Traditionally, the eastern part of Libya has been a stronghold for radical Islamist groups, including the al Qaida-linked Libyan Islamic Fighting Group. While Qaddafi’s regime has been successful in suppressing the jihadist threat in Libya, the current situation opens the door for jihadist resurgence. Egypt has a growing interest in keeping a close eye on jihadist movements in eastern Libya. This is especially true as the Egyptian Military is already concerned about Islamist militancy overflow from Gaza, after their forces were pulled back to Cairo during the uprising against Mubarak.”
It is also clear that Blumenthal and Clinton had information that the “rebels” they supported were dangerous and a threat to Black Africans in Libya. In an email from February of 2011, Blumenthal wrote:
At the same time, a number of these foreign troops have fallen into the hands of demonstrators and been killed, with their bodies set out for public view. There have also been instances where Africans not involved in the fighting have been attacked and killed by the demonstrators.
In his emails to Clinton, the onetime anti-Vietnam-War activist and critic of the CIA, consistently took a hawkish position. Before the US began pushing the UN to sanction a no-fly zone in Libya, Blumenthal advised Clinton to back such a proposal. And Blumenthal pushed Clinton to arm the rebels, even advising her to provide them with armor-piercing bullets.
In the end, the West’s intervention in Libya left the country in a humanitarian crisis and destabilized North Africa, with multiple militias and jihadists spilling over from Libya to neighboring countries like Tunisia. More than a thousand civilians were killed in the NATO airstrikes and thousands more died in the civil war.
Osprey never received a contract, and actually lost money pursuing one.
But in the first flush of victory, Blumenthal rushed to congratulate Clinton and urged her to take credit for the Libyan war — which Obama later called the “worst mistake” of his presidency. In August 2011, a month before Qaddafi was killed, Blumenthal sent the Secretary of State an email that contained the following paragraphs:
“First, brava! This is a historic moment and you will be credited for realizing it. When Qaddafi himself is finally removed, you should of course make a public statement before the cameras wherever you are, even in the driveway of your vacation house. You must go on camera. You must establish yourself in the historical record at this moment……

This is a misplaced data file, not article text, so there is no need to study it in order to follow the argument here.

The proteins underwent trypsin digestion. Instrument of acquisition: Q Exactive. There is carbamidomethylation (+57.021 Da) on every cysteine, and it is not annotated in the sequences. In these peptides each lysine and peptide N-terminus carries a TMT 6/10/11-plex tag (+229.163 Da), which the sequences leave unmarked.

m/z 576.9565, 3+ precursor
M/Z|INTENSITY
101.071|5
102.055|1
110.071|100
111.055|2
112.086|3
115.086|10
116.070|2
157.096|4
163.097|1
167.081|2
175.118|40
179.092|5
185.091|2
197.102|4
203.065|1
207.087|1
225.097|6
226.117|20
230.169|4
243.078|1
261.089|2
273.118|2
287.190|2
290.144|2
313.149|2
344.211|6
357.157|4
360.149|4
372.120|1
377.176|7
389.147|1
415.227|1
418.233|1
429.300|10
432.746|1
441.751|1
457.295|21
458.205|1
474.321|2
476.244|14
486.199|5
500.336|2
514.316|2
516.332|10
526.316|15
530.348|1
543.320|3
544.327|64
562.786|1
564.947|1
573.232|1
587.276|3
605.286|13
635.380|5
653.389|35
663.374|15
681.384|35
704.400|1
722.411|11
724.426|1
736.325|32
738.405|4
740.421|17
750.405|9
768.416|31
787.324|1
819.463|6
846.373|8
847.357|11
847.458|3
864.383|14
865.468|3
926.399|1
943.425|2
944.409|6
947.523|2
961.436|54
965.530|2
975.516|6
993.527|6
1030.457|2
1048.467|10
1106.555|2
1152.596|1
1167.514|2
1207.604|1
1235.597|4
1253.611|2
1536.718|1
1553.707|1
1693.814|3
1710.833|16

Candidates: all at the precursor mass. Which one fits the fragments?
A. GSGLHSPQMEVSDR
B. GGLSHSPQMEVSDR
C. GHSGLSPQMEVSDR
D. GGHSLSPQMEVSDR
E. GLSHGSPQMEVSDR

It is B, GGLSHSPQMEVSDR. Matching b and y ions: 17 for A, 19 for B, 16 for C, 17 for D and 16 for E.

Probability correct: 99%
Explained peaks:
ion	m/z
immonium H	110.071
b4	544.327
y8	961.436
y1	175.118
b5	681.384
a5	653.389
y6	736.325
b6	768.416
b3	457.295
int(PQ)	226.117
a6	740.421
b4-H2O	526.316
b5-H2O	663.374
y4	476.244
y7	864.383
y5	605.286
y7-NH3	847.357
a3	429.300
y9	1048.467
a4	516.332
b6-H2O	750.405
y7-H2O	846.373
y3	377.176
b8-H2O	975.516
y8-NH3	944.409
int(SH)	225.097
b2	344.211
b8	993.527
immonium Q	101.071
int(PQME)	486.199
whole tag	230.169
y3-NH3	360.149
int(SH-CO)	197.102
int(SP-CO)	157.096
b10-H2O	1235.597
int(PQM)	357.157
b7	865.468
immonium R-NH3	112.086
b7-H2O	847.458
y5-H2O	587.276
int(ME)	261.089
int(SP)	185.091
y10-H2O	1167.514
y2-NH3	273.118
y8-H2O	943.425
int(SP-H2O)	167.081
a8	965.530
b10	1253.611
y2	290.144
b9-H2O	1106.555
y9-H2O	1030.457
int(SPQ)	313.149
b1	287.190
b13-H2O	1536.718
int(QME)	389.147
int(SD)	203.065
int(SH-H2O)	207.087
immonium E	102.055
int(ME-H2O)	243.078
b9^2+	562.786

Do not skimp on the reasons in the US interest behind the successful strategy: We prevented a humanitarian tragedy on a vast scale. Qaddafi, who had already killed 2,000 people in April, threatened to massacre the residents of Benghazi, tens if not hundreds of thousands of people….
We have supported the legitimate aspirations of the Libyan people for democracy and freedom. We have ousted a murderous dictator who has been a source of terrorism, civil war throughout Africa and a prop for dictators elsewhere. By acting in Libya we have helped advance the cause of democracy and freedom throughout the Arab world. We have provided an important support for neighboring Egypt. We have put Assad on notice that the sands of time have run out for him as well. Our successful strategy in Libya stands as a warning that our strategy will work again.
This is a very big moment historically and for you. History will tell your part in it. You are vindicated. But don’t wait, help Clio (the Greek goddess of history) now.”
Following Blumenthal’s advice, Hillary Clinton did indeed take credit for the Libyan war and the eventual murder of Qaddafi on camera, telling a reporter gleefully, “We came, we saw, he died.” When the reporter asked if Qaddafi’s death had anything to do with her recent visit to Libya, she replied, with a laugh, “No…I’m sure it did.”
Related front page panorama photo credit: Adapted by WhoWhatWhy from Sidney Blumenthal (New America / Flickr – CC BY 2.0) and Hillary Clinton (CSPAN)